"We were at a loss over what to do," Nemtsov said.

But shortly before 10 a.m., wearing a bullet-proof vest under his suit, Yeltsin came charging in. "We were standing in the stairwell smoking. I noticed Yeltsin coming — he was coming up the stairs, flying over every second step and looking determined.

"As he passed by me he said, 'Nemtsov, what are you doing hanging around doing nothing as usual? Go and get yourself a gun.'"

Nemtsov said he was a little shocked but nevertheless asked where. "In the corridor," Yeltsin answered.

The weapons were shortened versions of the Kalashnikov and most likely were from the White House's own reserves, said independent defense analyst Pavel Felgenhauer, who was among those in the White House.

Yeltsin drafted an appeal denouncing the putsch. "Storm clouds of terror and dictatorship are gathering over the whole country," he said. "They [the GKChP] must not be allowed to bring eternal night."

He addressed his appeal to the "citizens of Russia," giving people a new identity to cling to. "Citizens" with its associations with a civil society. "Of Russia," as distinct from the Soviet masses.

Yeltsin made a special appeal to the military: "I believe in this tragic hour you can make the right choice. The honor and glory of Russian men of arms shall not be stained with the blood of the people."

The White House sent out armies of volunteers to spread Yeltsin's appeal. Copies were handed out on the street and in the metro. They were posted on walls and lampposts.

Yeltsin on the Tank

As the armored column of the Tamanskaya division made its way into the city along Kutuzovsky Prospekt, the tanks, designed for rougher terrain, slid around on the road, occasionally knocking down lampposts.

By late morning, the column was approaching the White House. Yevdokimov's company of 10 tanks and an APC was ordered to stop and take up position just across from the Parliament building on the embankment near the spot where the new British Embassy building now stands. Their task was to be in place to block Kalininsky Prospekt, now Novy Arbat.

The rest of the division was told to proceed and seize control of the mass media. The tanks set off for the TASS building on Tverskoi Bulvar, the Izvestia building on Pushkin Square and Ulitsa Pravdy, where leading newspapers Pravda, Komsomolskaya Pravda and Sovietskaya Rossia had their offices.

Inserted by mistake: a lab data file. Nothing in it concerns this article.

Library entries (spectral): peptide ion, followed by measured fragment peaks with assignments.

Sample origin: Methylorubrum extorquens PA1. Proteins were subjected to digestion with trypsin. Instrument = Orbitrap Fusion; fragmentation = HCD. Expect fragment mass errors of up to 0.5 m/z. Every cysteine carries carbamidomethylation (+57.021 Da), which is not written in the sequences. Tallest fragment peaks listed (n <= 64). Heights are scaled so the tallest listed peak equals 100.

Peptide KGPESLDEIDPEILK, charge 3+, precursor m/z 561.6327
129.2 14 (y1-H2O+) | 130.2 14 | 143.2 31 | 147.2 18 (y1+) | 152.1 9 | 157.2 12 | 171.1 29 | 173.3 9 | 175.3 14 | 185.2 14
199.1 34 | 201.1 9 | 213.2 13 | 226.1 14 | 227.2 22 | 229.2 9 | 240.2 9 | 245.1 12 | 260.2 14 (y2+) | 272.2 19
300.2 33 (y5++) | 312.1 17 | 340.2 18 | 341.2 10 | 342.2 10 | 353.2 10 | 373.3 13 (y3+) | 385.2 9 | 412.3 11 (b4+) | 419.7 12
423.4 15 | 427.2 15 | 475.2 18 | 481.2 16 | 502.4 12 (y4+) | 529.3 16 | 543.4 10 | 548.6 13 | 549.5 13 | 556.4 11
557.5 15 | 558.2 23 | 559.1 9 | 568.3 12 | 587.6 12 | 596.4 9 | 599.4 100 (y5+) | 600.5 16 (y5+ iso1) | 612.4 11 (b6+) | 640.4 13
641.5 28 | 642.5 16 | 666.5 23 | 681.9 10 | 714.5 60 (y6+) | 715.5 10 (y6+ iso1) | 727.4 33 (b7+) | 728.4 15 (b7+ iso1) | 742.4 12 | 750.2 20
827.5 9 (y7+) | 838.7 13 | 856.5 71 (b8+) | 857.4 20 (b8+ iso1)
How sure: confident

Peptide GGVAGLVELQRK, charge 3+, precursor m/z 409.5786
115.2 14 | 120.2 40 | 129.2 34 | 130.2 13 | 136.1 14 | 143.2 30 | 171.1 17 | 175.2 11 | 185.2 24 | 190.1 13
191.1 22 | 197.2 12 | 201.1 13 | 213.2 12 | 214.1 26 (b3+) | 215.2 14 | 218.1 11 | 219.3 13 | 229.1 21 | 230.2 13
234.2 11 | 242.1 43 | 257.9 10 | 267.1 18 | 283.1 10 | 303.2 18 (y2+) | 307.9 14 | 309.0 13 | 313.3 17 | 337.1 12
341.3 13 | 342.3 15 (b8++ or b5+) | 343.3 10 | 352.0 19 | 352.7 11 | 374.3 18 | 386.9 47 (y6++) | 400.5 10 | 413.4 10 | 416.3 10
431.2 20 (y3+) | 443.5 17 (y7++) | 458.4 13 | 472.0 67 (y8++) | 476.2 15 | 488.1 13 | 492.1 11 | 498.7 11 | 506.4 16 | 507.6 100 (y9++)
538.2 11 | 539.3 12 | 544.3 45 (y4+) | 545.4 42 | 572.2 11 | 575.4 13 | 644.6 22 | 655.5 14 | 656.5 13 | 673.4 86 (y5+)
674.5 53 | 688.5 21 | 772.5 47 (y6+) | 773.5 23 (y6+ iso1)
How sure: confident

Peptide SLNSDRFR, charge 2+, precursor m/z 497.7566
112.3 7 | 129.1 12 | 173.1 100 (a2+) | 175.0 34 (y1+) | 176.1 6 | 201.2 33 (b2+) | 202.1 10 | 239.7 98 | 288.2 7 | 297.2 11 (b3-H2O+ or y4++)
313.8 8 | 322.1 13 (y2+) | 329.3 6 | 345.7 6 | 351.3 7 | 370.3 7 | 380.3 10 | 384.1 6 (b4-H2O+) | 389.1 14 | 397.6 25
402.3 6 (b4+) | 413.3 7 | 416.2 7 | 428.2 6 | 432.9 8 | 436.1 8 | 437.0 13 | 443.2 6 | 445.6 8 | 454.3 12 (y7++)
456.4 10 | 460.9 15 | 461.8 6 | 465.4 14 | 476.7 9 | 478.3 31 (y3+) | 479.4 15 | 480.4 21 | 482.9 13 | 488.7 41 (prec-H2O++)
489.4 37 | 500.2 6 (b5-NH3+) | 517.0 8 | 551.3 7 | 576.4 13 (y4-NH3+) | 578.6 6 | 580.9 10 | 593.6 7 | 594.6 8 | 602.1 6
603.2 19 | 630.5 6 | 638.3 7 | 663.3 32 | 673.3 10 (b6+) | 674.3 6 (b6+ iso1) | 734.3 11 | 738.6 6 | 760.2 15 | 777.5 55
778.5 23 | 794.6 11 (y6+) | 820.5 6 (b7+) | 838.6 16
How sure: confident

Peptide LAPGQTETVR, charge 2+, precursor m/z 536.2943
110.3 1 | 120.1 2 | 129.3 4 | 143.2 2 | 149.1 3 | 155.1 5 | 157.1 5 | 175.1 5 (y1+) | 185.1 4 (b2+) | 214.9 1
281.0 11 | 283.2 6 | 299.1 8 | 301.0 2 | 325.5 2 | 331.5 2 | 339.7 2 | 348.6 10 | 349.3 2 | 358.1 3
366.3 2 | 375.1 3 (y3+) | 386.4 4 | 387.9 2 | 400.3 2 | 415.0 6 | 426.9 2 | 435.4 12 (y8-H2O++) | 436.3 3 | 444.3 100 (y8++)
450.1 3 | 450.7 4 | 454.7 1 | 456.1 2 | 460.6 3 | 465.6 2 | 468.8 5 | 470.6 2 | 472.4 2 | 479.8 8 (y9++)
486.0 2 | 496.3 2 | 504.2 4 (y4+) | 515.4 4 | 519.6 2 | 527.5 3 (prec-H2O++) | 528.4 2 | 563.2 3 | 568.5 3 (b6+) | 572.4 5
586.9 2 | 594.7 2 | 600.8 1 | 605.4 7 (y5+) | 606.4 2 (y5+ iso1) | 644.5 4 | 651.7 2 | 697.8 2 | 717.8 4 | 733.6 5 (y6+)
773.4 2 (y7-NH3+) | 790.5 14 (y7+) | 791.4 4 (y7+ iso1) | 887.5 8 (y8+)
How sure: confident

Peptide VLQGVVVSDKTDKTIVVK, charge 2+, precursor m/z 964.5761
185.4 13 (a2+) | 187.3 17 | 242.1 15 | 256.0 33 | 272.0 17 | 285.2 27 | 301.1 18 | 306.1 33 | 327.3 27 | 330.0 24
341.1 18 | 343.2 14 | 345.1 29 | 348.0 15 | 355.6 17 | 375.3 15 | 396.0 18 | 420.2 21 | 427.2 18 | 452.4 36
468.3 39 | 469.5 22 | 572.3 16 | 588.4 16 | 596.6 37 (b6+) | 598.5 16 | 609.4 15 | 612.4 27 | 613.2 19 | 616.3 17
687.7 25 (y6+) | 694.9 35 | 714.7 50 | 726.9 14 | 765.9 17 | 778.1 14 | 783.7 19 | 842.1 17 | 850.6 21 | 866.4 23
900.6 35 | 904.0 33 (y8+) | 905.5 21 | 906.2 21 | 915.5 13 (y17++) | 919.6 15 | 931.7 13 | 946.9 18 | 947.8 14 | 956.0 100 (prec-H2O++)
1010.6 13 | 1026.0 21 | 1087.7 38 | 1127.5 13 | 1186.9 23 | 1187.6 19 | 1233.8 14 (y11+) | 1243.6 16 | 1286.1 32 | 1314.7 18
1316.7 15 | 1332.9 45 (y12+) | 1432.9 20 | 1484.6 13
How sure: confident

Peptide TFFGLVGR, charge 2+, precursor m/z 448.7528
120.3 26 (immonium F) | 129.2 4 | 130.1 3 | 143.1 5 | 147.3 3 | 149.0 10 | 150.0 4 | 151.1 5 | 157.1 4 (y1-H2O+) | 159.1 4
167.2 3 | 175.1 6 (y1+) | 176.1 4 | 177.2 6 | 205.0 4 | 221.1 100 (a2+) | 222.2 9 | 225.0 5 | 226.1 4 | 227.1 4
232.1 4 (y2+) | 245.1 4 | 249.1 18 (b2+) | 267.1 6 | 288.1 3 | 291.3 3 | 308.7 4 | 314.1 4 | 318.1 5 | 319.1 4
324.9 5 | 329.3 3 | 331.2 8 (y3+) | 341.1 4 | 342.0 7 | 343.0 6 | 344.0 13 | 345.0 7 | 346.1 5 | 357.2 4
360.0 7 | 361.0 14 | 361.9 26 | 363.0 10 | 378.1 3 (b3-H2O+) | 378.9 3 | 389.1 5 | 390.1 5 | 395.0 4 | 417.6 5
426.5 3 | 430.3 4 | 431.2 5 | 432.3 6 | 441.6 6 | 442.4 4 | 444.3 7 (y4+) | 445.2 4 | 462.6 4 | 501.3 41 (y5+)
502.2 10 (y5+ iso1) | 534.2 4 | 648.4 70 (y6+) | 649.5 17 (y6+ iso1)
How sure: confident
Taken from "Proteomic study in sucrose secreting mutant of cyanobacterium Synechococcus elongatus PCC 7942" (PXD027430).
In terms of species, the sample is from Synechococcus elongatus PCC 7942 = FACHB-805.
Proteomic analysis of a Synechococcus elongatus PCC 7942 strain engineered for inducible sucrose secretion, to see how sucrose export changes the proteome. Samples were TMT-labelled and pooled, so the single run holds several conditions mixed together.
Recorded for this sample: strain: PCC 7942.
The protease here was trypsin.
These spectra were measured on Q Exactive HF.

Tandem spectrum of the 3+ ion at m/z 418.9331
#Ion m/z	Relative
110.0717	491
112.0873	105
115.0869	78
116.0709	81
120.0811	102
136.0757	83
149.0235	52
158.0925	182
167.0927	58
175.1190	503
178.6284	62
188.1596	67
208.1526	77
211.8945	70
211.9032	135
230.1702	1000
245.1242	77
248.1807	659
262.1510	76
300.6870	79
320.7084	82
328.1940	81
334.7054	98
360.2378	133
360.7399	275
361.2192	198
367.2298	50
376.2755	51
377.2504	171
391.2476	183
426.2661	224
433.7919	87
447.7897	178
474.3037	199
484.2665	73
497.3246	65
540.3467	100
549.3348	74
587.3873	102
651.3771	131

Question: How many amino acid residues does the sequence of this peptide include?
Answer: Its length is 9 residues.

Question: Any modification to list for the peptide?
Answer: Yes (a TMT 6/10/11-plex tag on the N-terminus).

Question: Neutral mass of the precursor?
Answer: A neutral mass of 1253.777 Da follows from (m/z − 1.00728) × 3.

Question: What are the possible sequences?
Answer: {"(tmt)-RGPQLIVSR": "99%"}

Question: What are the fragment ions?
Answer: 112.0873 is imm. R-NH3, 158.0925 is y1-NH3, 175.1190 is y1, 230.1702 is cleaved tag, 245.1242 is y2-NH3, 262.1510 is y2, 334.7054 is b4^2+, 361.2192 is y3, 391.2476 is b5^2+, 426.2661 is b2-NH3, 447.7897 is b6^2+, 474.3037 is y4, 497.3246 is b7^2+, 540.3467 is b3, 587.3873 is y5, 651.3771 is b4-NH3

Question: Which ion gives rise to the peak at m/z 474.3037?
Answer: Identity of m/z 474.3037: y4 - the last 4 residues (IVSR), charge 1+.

The convoy turned left after the bridge and continued onto the embankment that runs directly in front of the White House. There, its dozen or so tanks were stopped by the Yeltsin-supporters outside the White House. There were only a few hundred people there at that time.

Yeltsin was watching from the window. "People were not afraid to approach the tanks; in fact, they were even throwing themselves under them," he later wrote. "They weren't afraid — although they were Soviet people.

"Suddenly, I felt a jolt inside. I had to be out there right away, standing with those people."

In what became the enduring image of those history-making days, Yeltsin walked down the front steps of the White House and climbed up onto one of the Tamanskaya division's T-72 tanks. He shook hands with the driver.

With the battalion commander standing silently by, Yeltsin, flanked by his chief bodyguard Alexander Korzhakov and other trusted guards, made a short but impassioned appeal to the "citizens of Russia."

He accused the GKChP of staging a "right-wing, reactionary, anti-constitutional coup" and declared the committee illegal. He urged citizens to "demand the return of the country to normal, constitutional development" and appealed to the military not to participate in the coup.

He demanded that Gorbachev, who was under house arrest in Crimea, be allowed to speak to the nation.

The crowd cheered him with shouts of "Yeltsin! Yeltsin!"

Yeltsin slipped back inside to safety, and the tank convoy continued on its way. The White House defenders then turned their attention to Yevdokimov's tanks, parked on the other side of the road, and began talking to the soldiers.

"I still believe that our great luck was that we ended up at this very location — by the White House. We were literally at the very source of information," said Yevdokimov.